Opinion | A directional Budget that doesn’t go far enough to kick-start economy3 min read . Updated: 02 Feb 2020, 01:16 AM IST
For the short-term, the budget could have done more to boost consumption
This year’s budget was directionally sound, but could have done more to jump-start a stalling Indian economy. The focus on technology, connectivity, infrastructure development, as well as greater investments in healthcare and education, were steps in the right direction and will play out in the medium- to long-term. For the short-term, the budget could have done more to boost consumption by putting additional money in the hands of individuals and boosting the export sector. It did neither. Also, the investment commitment in this budget was not enough to spur the growth needed to achieve a $5-trillion economy by FY24.
Though the finance minister changed personal income-tax rates, I don’t think it would do enough to increase disposable income in the hands of the middle class, especially when exemptions are being withdrawn. Shifting the dividend distribution tax (DDT) to individuals from companies will make it difficult for individuals to hang on to more money, thus potentially offsetting the benefits from the income tax rate changes.
At the same time, the minister’s proposal of a “taxpayer charter" and the promise to end tax harassment through proposed amendments to the Companies Act for removing criminal action would reassure and infuse trust among India Inc.
However, what was heartening about this budget were the investments announced towards harnessing the potential of science and technology, for developing the kind of future technologies that will enable India to take a leadership position globally. The five-year ₹8,000-crore outlay for a National Mission on Quantum Technologies is a very important investment with huge future returns, as it will advance our computational and analytical capabilities and enable us to join an exclusive global league of nations harnessing this futuristic technology.
At present, India lacks a reliable genetic information bank for research. Therefore, the proposal to create a comprehensive genetic database will be critical for next-generation medicine and agriculture and for bio-diversity management.
Technology and big data analytics can make research and development more efficient by analysing billions of data sets. This will now get a boost because of the minister’s proposed policy for setting up data centre parks throughout the country and the provision of ₹6,000 crore for BharatNet in FY21.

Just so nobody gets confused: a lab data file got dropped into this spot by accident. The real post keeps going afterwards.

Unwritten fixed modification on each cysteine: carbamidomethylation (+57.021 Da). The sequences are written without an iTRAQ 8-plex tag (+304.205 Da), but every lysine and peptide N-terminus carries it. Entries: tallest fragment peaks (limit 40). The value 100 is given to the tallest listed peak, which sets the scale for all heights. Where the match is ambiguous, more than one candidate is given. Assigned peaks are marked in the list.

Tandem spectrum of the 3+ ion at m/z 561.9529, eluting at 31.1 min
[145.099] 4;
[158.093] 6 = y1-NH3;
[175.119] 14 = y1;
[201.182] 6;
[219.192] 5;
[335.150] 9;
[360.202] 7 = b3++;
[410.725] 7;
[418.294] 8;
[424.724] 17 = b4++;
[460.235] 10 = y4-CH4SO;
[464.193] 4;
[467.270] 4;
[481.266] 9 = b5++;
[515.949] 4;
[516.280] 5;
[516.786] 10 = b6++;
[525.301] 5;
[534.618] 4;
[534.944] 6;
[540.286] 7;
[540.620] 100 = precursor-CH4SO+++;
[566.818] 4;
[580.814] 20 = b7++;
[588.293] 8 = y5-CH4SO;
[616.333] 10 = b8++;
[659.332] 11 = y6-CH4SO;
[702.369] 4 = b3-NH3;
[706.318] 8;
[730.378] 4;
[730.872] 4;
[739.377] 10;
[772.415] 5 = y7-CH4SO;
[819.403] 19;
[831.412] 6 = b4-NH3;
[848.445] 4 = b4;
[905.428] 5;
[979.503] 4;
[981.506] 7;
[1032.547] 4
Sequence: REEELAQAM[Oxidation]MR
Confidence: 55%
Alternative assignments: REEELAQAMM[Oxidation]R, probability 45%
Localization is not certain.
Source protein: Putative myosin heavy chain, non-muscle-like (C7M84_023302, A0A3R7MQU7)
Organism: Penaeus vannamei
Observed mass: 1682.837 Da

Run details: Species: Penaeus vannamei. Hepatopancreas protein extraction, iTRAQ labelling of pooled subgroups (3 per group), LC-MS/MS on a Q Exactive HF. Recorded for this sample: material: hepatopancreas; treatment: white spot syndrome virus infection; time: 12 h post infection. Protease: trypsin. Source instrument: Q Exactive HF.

The good health of the nation is essential for economic progress. The rollout of Ayushman Bharat in 2018 was a big step towards introducing universal healthcare coverage in our country. This year’s budget has attempted to reinforce health infrastructure by proposing a viability gap funding (VGF) window for setting up hospitals in aspirational districts, where there are no Ayushman-empanelled hospitals. To address the shortage of qualified doctors, it also proposed a VGF for setting up medical colleges under the PPP model. Special bridge courses for teachers, nurses, para-medical staff, and caregivers will boost the Ayushman Bharat programme. The use of machine leaning and artificial intelligence for preventive healthcare, along with increasing the number of Jan Aushadhi Kendras, will take forward the government’s agenda of healthcare for all. However, the 10% increase in the healthcare budget to ₹69,000 crore is not enough for India to achieve its aspiration of raising public healthcare spending to 2.5% of gross domestic product (GDP) by 2025 from around 1% now.
The allocation of ₹99,300 crore for education and ₹3,000 crore for skill development in FY21 is also a welcome step as is the proposal to attract external commercial borrowing and foreign direct investment in the education sector.
While the budget had a slew of measures for the agricultural economy, the outlay for the non-agricultural rural sector increased to ₹1.23 trillion compared to ₹1.17 trillion last year.
It was disappointing to see that there was nothing for the private sector to boost exports. When China is going through this huge slowdown, aggravated by the coronavirus outbreak, the budget should have announced export incentives such as a five-year tax holiday to make exports from India more competitive.
The minister has tried to do her best. She held the fiscal deficit for FY20 at 3.8% of GDP, versus the planned 3.3% target. However, I feel she could have relaxed the fiscal deficit a bit more and put more money to boost the economy. If we start utilizing this budget diligently and implementing on this budget rapidly, we can see economic revival. However, if they are going to take a long time to implement what is stated, I fear it won’t serve the purpose.
Kiran Mazumdar-Shaw is chief executive officer and managing director at Biocon.